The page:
The media don’t see it that way, nor do politicians (at least not outwardly). They talk about the legal and constitutional processes and procedures necessary for Brexit or Italeave or Frexit or Netherexit — or any other exit — to succeed in pulling a country out of the European Union. They confidently point to that as though the security of processes and procedures actually matters to anyone other than politicians and bureaucrats. It’s laughable, at best.
Deaf, dumb and blind — and dangerously out of touch — at worst.
The American Revolution wasn’t the legal path for aggrieved Brits to break free of the king’s shackles. Nor was the French Revolution. Nor the Cuban Revolution or the Bolshevik Revolution or the Iranian Revolution. No social movement of significance in history followed the rules of their contemporary elites. They broke the rules in demanding change, which is, by definition, precisely what a revolution is about.
Why would this time be any different?
If the courts in England or Italy, or in the sclerotic halls of the European Union, rule that Britain or Italy cannot lawfully disengage from the Union, despite what the majority of local people desire … well, does anyone honestly think the majority of local people are just gonna scuff their feet in the dirt and say, “Dang! Well, we gave it the college try.”?
People who feel put upon and dismissed by the system always rebel against the system at some point. They will have their freedom.
Which is my way of predicting that Brexit and the Italian referendum are the first blows of a wrecking ball slamming against the ramparts of Fortress Europe.
French and Dutch voters opting for ultraright populists in a few months will announce the breach in the wall that sees Europe devolve back into individual fiefdoms.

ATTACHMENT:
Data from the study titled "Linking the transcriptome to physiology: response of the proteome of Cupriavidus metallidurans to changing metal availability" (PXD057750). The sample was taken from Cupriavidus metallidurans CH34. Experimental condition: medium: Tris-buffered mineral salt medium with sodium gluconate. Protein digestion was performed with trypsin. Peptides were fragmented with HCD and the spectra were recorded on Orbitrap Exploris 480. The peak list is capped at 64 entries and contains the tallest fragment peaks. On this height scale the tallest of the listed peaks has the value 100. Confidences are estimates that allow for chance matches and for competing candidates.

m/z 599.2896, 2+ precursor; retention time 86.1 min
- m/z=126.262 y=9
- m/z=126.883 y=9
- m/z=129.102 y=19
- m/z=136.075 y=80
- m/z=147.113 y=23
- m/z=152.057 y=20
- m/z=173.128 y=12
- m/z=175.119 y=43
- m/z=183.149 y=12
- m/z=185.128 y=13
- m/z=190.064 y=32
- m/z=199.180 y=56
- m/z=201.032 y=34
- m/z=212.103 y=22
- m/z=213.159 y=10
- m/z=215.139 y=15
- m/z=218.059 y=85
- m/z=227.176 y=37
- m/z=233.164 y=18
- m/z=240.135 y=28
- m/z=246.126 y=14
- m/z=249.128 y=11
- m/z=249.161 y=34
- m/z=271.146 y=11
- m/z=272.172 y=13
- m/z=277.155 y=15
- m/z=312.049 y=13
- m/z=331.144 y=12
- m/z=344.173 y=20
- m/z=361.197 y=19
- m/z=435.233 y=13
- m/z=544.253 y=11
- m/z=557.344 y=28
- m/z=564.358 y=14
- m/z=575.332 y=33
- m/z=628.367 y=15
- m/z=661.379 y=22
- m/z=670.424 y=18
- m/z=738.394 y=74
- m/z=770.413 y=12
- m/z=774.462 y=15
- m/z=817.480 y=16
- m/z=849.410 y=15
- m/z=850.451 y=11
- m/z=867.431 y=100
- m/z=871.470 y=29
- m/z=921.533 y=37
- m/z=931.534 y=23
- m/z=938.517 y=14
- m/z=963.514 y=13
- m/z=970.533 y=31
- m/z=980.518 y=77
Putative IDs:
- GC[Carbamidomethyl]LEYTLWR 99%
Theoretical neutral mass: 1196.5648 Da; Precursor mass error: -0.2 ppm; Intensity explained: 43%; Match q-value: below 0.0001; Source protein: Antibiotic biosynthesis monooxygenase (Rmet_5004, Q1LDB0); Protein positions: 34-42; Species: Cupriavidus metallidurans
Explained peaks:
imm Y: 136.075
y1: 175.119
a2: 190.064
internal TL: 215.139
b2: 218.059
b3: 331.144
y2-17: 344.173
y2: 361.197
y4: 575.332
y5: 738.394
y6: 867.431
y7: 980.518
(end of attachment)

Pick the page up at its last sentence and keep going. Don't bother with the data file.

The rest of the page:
And that will be an economic disaster for the world, including U.S. markets…
Protect Against the Chaos
The end of the European Union means the death of the euro and the return of individual currencies … which means that the world’s largest consumer bloc (some 600 million buyers) will no longer exist.
Multinationals all over the world will feel the impact of that, as will companies all across Europe.
Most of the rest will plunge … which means consumers across much of Europe will not be able to afford products produced in Europe’s leading economies … which means companies across those leading economies will see sales tumble markedly … meaning recession — or worse — in those economies … which means a sharp slowdown for companies in the U.S., China and Japan.
So, basically, the economies that drive the world will be slowing/potentially crashing.
This is what revolutions do — they upset the status quo to usher in a new order.
And the only asset that will survive?
Yep. You know the answer … gold.
Buy it now. It’s cheap relative to where it’s going as the masses take up arms against the elites.
Grab whatever physical gold you like (never paper gold; that stuff faces a crisis).
Personally, I’ve been buying raw gold coins that were used in 19th and 20th century trade. But you could just as easily buy bullion.
Either way, gold is your only insurance policy against what the Italian vote portends.
Until next time, good trading…